[Background music] Childhood obesity has rapidly become a global epidemic.
An estimated 42 million children less than 5 years of age are now considered obese.
The epidemic is no longer secluded to the western developed world where fast-food is
plentiful and supermarkets line their shelves with sugar- and fat-laden processed foods.
In fact, according to the Johns Hopkins Global Obesity Prevention Center, 5 out of 6 obese
children are from developing countries Today, more people die from obesity-related
diseases than from malnutrition. What’s more, malnutrition and obesity are
not mutually exclusive. Not only is obesity often accompanied by a
lack of nutrients in the developed world, where diets are low in nutrient-rich fruits
and vegetables, and high in nutrient-poor processed food;
in developing countries, many children suffer from insufficient pre-natal and infant nutrition,
and then as they age, they face a diet of high-calorie, nutrient-poor foods.
And of course food is not the only culprit contributing to obesity. Increasingly sedentary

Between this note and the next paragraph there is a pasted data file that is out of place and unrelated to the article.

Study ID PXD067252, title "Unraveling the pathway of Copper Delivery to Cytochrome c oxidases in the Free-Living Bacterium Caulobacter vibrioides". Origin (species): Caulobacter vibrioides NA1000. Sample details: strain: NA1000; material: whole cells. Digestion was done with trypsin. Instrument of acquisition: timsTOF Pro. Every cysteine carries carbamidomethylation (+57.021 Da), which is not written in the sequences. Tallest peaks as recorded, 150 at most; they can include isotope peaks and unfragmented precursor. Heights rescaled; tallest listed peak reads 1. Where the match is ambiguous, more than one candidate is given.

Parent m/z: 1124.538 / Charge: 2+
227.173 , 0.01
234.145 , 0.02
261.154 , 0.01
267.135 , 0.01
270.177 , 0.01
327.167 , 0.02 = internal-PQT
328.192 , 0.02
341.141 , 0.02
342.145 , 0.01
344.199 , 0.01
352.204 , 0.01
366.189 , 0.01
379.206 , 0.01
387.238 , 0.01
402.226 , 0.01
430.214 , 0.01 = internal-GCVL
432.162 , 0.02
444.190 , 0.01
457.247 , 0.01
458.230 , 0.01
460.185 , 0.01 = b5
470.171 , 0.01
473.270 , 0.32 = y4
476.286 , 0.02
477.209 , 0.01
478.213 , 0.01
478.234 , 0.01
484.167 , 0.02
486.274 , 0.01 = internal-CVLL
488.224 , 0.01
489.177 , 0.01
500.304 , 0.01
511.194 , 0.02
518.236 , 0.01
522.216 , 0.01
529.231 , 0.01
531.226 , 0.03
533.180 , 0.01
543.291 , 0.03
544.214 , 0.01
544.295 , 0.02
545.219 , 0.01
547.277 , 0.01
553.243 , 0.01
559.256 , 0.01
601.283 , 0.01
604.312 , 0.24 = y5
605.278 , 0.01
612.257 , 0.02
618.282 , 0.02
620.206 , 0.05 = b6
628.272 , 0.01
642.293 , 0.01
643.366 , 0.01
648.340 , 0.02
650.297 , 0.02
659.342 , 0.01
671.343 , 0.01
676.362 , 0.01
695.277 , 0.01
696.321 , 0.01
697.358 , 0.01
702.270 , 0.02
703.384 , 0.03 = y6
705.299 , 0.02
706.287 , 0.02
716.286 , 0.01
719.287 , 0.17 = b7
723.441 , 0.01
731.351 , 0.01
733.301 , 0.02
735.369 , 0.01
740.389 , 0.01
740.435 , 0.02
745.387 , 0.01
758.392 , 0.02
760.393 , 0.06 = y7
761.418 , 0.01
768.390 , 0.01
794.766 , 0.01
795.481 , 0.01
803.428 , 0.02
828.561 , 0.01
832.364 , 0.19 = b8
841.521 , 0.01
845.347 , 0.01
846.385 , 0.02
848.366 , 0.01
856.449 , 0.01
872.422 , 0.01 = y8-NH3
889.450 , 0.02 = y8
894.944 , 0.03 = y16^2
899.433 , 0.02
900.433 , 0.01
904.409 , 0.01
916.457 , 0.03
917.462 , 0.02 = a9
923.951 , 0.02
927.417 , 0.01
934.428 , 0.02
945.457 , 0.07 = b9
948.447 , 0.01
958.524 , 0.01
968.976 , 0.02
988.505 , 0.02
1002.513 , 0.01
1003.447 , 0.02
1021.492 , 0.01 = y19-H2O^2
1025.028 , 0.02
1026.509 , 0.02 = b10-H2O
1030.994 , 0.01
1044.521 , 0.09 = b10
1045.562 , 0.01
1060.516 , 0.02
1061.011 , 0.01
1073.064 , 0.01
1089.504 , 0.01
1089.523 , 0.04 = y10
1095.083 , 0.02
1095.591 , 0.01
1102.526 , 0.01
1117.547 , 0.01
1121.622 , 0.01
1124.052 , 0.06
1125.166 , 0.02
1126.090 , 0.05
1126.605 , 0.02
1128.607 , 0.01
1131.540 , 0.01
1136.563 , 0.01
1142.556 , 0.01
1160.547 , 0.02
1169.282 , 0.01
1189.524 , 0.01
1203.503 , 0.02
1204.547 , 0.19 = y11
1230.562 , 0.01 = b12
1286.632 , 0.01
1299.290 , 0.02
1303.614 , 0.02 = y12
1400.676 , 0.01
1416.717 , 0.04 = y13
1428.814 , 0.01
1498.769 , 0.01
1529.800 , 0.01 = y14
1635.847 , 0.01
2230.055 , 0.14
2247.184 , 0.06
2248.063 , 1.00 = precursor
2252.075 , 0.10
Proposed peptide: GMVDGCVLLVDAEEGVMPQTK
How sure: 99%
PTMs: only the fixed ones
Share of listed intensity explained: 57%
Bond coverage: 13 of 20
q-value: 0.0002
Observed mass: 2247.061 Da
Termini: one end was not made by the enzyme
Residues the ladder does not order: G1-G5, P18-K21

lifestyles further compound the problem. Today, diseases that were rarely, if ever seen
in young children just two decades ago have become commonplace.
Many children now have risk factors for heart disease, such as high blood pressure and high
cholesterol. Children are developing Type 2 diabetes, bone and joint problems caused
by excessive weight, sleep apnea that reduces oxygen flow to the brain, fatty liver disease,
and acid reflux. Obesity also takes a psychological toll on
children resulting in low self-esteem and poor performance in school.
But tackling the problem isn’t as simple as telling children to eat right and get more
exercise. In fact, simply addressing one aspect of the
problem may exacerbate the situation. For example, efforts to increase exercise often
lead to simultaneous increases in consumption of high-calorie foods.
There are many societal and cultural influences at play that contribute to the global childhood
obesity epidemic A systems science approach must be used to
tackle the complexity of this issue. But what is a systems science approach? A systems science approach views the issue
from a holistic perspective. It requires an interdisciplinary task force to address all
the facets underlying the obesity epidemic. A systems science approach will address the
policies, economics, environmental influences, cultural influences, underlying behaviors,
and physiology that contribute to obesity. It will integrate this information using big
data analyses and high-tech simulations to predict outcomes of possible interventions.
A systems science approach will track the dynamics of obesity data over space and time.
Using this type of holistic approach will help to formulate a unified strategy for combating
the global epidemic of childhood obesity. [Background music]